'Orphaned' Wildlife Babies? Don't Touch!
Call the Department of Fish and Game Instead
(STATEWIDE) – Alaskans are reminded that May and June mark the season of wildlife babies. Newborn moose calves, bear cubs and other wildlife young may be encountered nearly anywhere in Alaska – including city greenbelts and trails used for hiking and biking. Hikers, bikers, dog walkers and others are urged to keep a wary eye out for wildlife babies and to not assume young animals found alone are orphaned.
Last week’s discovery and rescue of wolf pups abandoned in a den where crews were actively fighting a wildfire is rare, and calling a state biologist to the scene was the right thing to do. More commonly when young animals are encountered, mothers are nearby and will return once people leave.
Mother moose and bears frequently walk out of sight from their young or become separated from calves by fences or roads while sow black bears often send cubs up trees to wait before leaving to find food. In nearly all cases, the mothers return to their young.
Mothers of newborn wildlife are often protective and attacks by moose aggressively defending calves from people and pets are reported each spring in Alaska. If a moose calf or bear cub is encountered without its mother immediately in view, be alert because you may have walked between them. The best course of action is usually to turn and leave from the direction you came.
Even when young animals truly are orphaned, the best policy is to leave them alone. Do not attempt to feed or pick them up; unless you have a permit, this type of contact with animals is illegal and may result in a fine.
If you observe a young animal left alone for an extended period of time, call the nearest Alaska Department of Fish and Game office; if the situation involves an immediate public safety concern, contact the Alaska State Troopers. For more information, visit http://www.adfg.alaska.gov/index.cfm?adfg=distressedwildlife.mammals. (and see below).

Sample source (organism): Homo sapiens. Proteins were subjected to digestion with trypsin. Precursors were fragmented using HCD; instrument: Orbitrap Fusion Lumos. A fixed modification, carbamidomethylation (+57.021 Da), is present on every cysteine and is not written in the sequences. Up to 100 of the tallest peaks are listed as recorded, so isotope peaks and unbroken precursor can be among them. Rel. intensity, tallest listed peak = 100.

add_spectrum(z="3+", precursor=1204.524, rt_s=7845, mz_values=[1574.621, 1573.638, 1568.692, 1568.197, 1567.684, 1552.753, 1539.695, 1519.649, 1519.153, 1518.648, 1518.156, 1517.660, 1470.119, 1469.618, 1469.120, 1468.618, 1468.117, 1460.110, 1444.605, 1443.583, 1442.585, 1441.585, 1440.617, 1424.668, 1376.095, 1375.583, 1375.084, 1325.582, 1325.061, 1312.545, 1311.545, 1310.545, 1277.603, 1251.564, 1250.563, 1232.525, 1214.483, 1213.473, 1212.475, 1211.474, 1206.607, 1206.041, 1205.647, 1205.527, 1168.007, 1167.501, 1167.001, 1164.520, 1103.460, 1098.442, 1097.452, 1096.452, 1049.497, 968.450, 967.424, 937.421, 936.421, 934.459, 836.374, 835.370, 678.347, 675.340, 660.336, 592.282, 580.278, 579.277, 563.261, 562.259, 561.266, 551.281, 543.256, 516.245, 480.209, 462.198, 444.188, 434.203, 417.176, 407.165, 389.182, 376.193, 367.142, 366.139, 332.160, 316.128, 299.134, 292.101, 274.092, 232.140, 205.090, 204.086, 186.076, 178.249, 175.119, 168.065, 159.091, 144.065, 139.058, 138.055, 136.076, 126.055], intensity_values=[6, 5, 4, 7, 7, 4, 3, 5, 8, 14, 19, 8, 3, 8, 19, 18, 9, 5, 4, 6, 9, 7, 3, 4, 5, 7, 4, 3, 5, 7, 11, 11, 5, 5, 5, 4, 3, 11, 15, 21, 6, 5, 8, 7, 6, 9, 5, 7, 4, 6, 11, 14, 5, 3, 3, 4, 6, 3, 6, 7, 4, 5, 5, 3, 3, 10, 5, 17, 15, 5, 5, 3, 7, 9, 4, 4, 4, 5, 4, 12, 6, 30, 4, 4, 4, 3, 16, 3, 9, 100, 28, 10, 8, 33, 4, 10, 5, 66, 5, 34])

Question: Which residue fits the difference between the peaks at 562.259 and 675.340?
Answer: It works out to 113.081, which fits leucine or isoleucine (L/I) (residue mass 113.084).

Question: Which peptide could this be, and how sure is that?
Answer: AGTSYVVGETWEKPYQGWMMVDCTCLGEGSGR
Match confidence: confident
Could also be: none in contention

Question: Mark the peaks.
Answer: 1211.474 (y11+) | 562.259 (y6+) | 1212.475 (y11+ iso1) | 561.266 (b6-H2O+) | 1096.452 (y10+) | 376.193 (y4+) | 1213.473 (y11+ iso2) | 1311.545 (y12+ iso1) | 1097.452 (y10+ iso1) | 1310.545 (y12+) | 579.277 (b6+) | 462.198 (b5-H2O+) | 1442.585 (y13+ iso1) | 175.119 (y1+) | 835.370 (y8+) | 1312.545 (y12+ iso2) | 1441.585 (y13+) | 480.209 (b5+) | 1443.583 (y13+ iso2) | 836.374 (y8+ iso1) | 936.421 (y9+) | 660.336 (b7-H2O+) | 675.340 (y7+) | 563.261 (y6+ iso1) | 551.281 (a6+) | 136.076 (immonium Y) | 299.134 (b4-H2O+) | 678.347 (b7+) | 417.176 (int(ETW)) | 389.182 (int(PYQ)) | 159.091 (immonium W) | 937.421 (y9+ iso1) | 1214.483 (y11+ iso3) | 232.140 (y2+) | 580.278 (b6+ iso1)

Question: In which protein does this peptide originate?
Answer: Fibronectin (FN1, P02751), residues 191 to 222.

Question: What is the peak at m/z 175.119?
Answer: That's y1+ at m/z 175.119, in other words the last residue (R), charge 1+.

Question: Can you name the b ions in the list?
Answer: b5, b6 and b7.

Stranded, Dead or Orphaned Wildlife - Moose, Bears, and Other Mammals - Orphaned mammals - Leave them alone!
Many of the calls to the Alaska Department of Fish and Game (ADF&G) about “orphaned” animals involve bears and moose.
Don’t assume a young animal is an orphan simply because it is alone. Often its mother is nearby and will return once you have left the area. Almost always, the proper response is to leave the animals alone.
Female moose and bears will walk away from their calves and cubs if they think their young are safe. Cow moose and their calves are sometimes separated by fences or roads but usually find each other again. Female black bears will often send their cubs up trees to wait while the mother goes off to hunt or fish.
Even when an animal truly is orphaned, it is usually best to leave them alone. Do not attempt to feed or pick up an orphaned animal yourself or tell anyone else to do so. Unless you have a permit, this type of contact with animals is illegal and may result in a fine.
Because wild animals can carry disease or become aggressive, it is never a good idea to try to handle them. If wild animals are held in captivity and then released, they can spread new diseases (for example, from nearby domestic animals) into wild populations. A common misconception is that wild animals can be placed in zoos. In truth, there are very few placements available. All decisions to take an orphan animal into captivity must be approved by the ADF&G Division of Wildlife Conservation Permits Section (see below).
When You Should Call for Help
If you observe a lone calf or cub over an extended period of time, or you believe there is a safety concern, please feel free to contact ADF&G for help:
- First call your local area management wildlife biologist. If you don’t know who that is, you can ask at your local Alaska Department of Fish and Game office.
Other helpful contacts:
- The department’s Division of Wildlife Conservation, Permits Section in Juneau, (907) 267-2253
- The Division of Wildlife Conservation Headquarters in Juneau, (907) 465-4190
- Local wildlife troopers (look in the phone book under State of Alaska, Department of Public Safety, Bureau of Wildlife Enforcement)
Sick, dead and diseased mammals
Wild animals can carry diseases that may spread to humans and animals can become aggressive if disturbed. Please contact your local ADF&G office if you find a sick or dead animal and need assistance.
Dead or injured moose sometimes pose safety hazards if they are near trails or homes; part of the concern is that their smell or distressed calls may attract bears. If you have concerns, please call your local ADF&G office.
Find out about a variety of wildlife diseases and parasites commonly found in wild animals, or diseases that are being tracked by the department’s veterinary program.
State offices are open Monday through Friday, 8am-5pm, with the exception of state holidays.